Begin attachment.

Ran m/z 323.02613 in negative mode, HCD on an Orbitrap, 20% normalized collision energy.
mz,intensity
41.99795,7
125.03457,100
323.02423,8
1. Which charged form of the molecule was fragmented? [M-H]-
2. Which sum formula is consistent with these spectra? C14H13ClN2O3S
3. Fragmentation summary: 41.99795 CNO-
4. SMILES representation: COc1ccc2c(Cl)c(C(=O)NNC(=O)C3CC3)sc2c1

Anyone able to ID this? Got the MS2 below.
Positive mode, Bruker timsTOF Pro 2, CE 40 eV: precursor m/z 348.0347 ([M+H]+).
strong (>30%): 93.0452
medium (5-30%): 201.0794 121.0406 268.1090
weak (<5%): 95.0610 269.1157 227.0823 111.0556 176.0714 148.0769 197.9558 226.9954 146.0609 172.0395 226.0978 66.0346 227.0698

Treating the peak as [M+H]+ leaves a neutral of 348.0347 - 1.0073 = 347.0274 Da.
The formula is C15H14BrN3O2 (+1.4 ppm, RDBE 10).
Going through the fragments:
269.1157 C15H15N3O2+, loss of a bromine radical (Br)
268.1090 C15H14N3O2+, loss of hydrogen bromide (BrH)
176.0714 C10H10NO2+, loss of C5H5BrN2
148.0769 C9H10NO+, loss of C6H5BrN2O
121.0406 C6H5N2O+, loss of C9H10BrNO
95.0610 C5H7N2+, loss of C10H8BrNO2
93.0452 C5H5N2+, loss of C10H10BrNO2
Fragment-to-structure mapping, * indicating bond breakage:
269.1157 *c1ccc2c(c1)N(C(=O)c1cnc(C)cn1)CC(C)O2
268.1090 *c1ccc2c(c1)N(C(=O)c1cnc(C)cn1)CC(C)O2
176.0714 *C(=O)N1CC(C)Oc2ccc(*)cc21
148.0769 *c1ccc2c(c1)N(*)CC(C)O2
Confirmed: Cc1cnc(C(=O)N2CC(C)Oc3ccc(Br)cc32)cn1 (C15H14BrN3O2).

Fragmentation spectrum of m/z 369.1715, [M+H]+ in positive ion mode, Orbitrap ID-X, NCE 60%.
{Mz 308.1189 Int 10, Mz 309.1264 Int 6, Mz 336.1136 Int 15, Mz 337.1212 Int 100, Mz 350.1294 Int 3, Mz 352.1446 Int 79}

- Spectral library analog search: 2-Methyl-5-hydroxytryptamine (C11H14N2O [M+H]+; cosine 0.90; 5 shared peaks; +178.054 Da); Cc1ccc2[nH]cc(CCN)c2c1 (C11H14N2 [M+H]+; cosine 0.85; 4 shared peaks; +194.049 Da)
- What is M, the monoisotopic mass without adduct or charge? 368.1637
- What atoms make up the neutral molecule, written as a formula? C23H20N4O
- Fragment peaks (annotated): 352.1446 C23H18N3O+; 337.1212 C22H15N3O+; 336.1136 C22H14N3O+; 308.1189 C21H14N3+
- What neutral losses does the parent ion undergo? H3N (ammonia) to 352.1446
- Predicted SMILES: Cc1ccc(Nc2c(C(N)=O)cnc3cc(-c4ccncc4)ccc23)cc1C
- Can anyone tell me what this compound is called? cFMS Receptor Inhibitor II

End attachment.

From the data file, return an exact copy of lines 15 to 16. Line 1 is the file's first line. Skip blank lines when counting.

Treating the peak as [M+H]+ leaves a neutral of 348.0347 - 1.0073 = 347.0274 Da.
The formula is C15H14BrN3O2 (+1.4 ppm, RDBE 10).